Starting a business, used to mean starting with an idea, then growing that idea slowly, and maybe adding employees, branches over a period of time. The main goal was to establish something that would last. When reading Steve Job’s biography, I was struck by his comment that ‘I wanted to build something that lasts beyond me’. But currently that is not true for many trying to get a start in the application development world. In today’s culture, it is much easier to create something – by yourself, and with no office – with the intention of selling it, and then going to do something else. The philosophy and strategy is different. Is this true for everybody? No, but the percentage of entrepreneurs that I interact with are closer to the ‘create and sell’ model. They are willing to bring in venture capitalists with the intention of getting out – something not true even a dozen years ago.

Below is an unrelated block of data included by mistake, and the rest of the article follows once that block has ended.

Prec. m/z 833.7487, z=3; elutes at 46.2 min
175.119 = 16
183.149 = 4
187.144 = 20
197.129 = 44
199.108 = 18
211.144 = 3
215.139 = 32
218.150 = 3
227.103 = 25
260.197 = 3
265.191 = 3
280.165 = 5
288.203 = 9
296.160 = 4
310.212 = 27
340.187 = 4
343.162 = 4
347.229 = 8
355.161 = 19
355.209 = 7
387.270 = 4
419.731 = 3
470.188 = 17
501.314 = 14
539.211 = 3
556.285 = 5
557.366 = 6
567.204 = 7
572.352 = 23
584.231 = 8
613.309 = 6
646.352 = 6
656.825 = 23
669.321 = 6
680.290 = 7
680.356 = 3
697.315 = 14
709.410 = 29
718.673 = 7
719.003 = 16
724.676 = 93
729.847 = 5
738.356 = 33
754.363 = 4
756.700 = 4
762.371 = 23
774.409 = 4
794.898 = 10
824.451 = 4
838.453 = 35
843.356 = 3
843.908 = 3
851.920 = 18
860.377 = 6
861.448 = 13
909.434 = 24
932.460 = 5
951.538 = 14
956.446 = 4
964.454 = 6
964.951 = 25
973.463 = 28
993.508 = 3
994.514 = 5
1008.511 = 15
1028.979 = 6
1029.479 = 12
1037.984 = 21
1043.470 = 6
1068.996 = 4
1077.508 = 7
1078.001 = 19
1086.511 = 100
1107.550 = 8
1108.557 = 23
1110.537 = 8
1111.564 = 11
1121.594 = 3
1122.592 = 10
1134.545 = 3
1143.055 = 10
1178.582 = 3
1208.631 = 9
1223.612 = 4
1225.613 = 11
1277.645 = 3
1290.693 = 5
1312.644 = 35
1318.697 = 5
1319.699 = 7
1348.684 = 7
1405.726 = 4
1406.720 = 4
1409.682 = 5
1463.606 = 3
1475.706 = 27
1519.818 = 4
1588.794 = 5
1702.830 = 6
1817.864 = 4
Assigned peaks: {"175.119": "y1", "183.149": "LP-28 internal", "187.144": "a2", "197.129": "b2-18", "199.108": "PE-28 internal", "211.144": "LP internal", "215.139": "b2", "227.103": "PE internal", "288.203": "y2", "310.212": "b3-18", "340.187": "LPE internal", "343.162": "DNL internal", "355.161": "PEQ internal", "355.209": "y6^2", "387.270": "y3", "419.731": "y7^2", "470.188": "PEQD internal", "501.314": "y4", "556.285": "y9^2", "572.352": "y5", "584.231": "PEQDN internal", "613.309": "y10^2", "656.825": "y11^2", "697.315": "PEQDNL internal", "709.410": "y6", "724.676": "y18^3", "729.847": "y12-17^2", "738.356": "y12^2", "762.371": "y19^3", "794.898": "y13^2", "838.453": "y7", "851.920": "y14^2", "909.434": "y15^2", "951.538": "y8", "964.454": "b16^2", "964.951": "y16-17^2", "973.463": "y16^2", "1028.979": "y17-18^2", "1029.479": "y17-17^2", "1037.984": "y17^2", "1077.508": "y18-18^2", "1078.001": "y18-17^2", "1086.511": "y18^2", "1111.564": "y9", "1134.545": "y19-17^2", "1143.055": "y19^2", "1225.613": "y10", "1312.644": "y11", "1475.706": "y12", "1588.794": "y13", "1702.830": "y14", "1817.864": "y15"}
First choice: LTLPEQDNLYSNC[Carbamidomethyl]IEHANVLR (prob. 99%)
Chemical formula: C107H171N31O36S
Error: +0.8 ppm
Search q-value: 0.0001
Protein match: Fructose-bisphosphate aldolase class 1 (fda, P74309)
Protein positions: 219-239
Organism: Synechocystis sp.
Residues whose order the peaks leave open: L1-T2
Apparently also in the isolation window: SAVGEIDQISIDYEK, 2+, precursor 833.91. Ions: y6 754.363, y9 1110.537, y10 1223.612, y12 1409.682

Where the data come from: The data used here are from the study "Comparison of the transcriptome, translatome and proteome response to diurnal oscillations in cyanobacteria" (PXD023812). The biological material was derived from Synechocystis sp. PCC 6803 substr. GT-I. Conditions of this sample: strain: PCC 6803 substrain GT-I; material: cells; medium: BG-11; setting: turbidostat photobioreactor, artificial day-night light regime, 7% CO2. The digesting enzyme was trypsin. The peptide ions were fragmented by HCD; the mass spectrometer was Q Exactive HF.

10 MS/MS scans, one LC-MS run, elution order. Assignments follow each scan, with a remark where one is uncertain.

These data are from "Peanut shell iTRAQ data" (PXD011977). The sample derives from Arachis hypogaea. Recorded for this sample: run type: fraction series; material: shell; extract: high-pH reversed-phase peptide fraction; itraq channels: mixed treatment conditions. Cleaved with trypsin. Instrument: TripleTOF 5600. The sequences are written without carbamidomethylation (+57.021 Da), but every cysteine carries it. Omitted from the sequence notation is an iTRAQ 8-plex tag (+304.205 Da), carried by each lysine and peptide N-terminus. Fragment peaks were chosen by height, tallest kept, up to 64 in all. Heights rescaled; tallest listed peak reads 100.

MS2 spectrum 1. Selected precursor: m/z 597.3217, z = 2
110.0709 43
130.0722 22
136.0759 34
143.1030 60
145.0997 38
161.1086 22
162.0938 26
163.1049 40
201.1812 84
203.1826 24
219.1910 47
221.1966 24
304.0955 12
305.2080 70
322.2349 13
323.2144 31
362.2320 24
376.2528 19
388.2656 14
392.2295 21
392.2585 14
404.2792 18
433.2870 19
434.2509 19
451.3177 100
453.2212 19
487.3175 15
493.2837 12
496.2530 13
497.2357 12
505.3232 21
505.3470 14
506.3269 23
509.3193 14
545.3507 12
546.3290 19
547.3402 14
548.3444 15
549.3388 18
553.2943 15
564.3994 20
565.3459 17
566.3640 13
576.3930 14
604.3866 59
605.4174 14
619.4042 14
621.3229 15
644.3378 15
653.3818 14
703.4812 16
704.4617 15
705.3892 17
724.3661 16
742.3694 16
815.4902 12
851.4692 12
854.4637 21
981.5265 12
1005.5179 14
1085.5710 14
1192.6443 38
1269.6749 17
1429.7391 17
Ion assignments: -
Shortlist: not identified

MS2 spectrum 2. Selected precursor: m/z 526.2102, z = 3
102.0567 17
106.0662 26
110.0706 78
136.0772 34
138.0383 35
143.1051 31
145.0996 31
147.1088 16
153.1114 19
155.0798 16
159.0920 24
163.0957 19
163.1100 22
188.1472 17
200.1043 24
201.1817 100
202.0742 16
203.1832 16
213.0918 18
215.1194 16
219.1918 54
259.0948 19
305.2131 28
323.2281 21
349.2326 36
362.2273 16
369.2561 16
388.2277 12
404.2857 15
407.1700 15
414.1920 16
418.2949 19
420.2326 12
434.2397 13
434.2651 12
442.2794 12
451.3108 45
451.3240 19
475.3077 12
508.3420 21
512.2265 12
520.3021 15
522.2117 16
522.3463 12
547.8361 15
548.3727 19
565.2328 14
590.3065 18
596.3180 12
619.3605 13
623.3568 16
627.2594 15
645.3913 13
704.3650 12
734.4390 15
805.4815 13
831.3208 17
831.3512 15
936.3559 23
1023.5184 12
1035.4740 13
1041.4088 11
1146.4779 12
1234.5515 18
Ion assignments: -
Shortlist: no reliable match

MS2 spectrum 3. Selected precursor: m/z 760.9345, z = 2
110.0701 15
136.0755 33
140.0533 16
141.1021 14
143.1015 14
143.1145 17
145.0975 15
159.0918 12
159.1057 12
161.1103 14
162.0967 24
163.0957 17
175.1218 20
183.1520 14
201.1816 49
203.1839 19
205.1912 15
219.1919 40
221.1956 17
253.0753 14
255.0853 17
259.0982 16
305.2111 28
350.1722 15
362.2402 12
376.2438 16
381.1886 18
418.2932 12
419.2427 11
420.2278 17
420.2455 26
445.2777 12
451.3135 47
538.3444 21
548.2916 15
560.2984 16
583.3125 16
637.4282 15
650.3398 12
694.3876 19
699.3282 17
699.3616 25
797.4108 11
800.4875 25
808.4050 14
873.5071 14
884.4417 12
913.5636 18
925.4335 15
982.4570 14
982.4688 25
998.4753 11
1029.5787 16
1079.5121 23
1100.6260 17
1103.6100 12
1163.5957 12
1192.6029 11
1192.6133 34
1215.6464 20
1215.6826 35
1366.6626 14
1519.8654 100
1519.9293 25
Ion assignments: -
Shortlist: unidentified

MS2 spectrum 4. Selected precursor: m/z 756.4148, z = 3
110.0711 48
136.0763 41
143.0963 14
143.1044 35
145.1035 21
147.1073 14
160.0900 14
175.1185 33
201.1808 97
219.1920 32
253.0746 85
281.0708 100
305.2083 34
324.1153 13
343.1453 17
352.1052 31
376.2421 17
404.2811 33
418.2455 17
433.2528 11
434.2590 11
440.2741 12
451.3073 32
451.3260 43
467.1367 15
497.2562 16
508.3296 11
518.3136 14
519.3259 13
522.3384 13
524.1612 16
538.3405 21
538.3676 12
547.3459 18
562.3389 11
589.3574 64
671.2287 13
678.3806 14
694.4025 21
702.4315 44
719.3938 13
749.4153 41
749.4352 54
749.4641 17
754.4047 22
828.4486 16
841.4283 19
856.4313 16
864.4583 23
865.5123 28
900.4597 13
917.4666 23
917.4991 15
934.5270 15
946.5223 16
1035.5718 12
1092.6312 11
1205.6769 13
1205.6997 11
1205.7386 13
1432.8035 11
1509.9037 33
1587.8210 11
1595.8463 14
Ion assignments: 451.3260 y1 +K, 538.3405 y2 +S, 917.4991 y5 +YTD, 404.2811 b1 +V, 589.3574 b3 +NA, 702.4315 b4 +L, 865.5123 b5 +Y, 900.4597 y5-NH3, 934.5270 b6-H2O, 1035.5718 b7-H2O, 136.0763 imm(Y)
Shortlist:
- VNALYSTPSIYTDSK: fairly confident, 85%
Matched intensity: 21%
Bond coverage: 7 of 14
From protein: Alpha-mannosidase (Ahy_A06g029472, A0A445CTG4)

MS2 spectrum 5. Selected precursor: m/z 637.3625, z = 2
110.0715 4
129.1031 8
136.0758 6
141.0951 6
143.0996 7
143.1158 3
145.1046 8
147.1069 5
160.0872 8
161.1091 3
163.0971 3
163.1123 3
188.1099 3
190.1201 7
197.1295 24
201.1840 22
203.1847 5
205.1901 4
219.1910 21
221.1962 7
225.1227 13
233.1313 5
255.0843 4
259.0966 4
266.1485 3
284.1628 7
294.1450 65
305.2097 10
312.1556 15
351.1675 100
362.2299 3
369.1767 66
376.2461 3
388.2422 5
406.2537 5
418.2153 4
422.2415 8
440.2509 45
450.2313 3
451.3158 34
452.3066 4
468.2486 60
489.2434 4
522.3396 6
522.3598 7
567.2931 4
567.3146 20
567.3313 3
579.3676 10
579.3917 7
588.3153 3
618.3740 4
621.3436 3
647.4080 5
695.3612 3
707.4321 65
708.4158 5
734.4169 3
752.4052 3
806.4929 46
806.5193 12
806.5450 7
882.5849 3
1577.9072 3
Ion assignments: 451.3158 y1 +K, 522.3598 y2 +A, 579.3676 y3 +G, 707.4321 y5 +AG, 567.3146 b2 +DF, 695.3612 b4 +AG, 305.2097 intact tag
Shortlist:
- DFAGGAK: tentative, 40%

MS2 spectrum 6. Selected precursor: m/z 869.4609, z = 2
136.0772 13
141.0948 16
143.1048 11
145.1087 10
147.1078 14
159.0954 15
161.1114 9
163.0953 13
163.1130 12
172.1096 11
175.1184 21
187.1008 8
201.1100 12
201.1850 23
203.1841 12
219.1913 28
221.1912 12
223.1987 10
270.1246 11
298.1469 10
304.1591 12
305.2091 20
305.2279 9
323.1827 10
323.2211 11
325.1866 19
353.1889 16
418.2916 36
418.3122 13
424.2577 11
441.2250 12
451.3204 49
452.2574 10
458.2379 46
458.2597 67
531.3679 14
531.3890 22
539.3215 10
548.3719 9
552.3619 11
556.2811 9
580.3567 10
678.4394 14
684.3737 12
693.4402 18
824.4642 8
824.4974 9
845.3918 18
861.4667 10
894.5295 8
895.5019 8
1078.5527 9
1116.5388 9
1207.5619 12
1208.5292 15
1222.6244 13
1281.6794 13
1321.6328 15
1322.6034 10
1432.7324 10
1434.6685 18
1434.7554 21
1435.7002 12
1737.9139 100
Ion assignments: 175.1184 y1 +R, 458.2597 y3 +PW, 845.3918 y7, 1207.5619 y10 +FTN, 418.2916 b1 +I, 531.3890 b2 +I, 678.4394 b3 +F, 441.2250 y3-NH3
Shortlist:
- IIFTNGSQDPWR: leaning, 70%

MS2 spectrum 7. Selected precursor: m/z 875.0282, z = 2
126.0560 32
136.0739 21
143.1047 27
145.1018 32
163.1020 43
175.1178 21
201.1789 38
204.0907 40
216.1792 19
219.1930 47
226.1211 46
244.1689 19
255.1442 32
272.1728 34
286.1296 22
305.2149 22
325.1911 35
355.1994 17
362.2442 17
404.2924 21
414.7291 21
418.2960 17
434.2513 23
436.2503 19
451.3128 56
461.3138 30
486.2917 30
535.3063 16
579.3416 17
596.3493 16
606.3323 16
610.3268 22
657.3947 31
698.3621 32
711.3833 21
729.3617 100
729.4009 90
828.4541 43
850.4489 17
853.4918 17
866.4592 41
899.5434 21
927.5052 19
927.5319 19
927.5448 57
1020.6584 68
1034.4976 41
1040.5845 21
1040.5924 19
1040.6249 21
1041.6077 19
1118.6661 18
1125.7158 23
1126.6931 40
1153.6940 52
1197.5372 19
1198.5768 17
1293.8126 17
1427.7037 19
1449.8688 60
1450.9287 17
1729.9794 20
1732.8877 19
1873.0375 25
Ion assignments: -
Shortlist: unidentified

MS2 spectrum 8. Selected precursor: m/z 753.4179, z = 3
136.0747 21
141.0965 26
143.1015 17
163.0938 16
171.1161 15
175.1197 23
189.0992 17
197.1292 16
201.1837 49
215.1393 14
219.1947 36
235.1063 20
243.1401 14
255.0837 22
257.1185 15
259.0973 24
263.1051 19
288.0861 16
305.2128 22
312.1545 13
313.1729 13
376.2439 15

So what do we do? Well, we become virtual coaches with short and quick pieces of advice – and as they grow we give them advice on what tools they can use that will give them what they want – on a self-serve basis. For many of us, who have provided the ‘end to end’ service, there is an incredible burden to know all kinds of software application options, integration ideals, etc etc.; or being a traditional VAR who sells specific software. I believe that both of these will diminish over time. There are many options, but the real opportunity is to try and be generally knowledgeable – and not have to depend on just selling one specific piece of software. I truly believe that this type of approach will work with the younger entrepreneur.
Then again, the ROI for this sort of thing may not be in your best interest – or something you have an affinity to do. I can promise that there will be plenty of need for the traditional desktop applications and integration – but just know that there will be a slow decline over a period of time. This country is changing – and we need to recognize it.